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December 3, 1955

INTRAVENOUS CHOLANGIOGRAPHY IN THE POSTCHOLECYSTECTOMY SYNDROME

JAMA. 1955;159(14):1353-1357. doi:10.1001/jama.1955.02960310017009
Abstract

Because of its ability to demonstrate the bile ducts when the gallbladder has been resected or has ceased to function, sodium iodipamide (Cholografin) offered immediate promise in the examination of patients with digestive complaints persisting after cholecystectomy. In recent months we have examined 121 individuals with the varied symptoms of the postcholecystectomy syndrome, and we present in this paper our analysis of their intravenous cholangiograms. We offer, in addition, our observations in a control series of 46 patients who reported themselves free of symptoms after cholecystectomy.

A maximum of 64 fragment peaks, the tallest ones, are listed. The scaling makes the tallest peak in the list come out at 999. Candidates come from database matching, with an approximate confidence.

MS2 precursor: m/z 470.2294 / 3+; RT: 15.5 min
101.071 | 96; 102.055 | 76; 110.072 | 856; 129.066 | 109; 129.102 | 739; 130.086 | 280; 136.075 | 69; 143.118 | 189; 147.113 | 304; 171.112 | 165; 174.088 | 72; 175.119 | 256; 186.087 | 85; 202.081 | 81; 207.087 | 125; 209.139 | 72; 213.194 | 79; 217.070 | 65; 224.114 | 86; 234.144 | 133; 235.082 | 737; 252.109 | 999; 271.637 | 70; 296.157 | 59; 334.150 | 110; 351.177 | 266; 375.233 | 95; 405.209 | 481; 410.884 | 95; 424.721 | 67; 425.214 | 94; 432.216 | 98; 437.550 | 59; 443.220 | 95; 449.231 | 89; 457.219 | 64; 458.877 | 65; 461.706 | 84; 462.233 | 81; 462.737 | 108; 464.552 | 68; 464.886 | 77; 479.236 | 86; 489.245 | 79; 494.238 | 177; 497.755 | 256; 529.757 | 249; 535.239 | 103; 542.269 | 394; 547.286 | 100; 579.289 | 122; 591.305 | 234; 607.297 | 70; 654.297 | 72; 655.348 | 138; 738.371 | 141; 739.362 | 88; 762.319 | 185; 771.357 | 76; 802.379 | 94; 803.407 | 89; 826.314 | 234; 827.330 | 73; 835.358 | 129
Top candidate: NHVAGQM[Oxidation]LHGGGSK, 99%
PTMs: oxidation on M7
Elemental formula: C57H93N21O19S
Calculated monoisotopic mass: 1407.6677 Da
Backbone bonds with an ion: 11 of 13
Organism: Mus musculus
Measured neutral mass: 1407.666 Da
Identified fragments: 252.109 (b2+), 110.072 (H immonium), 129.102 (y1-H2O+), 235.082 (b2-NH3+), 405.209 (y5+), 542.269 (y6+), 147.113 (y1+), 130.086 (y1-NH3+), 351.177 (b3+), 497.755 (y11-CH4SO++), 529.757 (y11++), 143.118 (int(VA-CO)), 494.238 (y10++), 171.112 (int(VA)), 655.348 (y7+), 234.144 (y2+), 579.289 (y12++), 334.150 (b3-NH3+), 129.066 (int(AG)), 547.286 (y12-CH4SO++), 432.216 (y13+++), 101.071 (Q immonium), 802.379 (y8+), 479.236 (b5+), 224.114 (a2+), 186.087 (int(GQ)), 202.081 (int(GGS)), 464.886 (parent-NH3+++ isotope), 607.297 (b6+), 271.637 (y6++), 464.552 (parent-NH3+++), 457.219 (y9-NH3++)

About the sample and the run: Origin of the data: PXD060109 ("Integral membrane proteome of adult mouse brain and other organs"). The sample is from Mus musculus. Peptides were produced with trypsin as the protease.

The postcholecystectomy syndrome is a familiar and discouraging disorder characterized by abdominal pain, nausea, and intolerance to certain foods, continuing unabated after cholecystectomy. Its very name is ambiguous in its implication that the operation has caused symptoms, when, in fact, it has simply failed to relieve them; for this reason we prefer Best's1 more accurate term, "the recurrent biliary tract syndrome." Causes for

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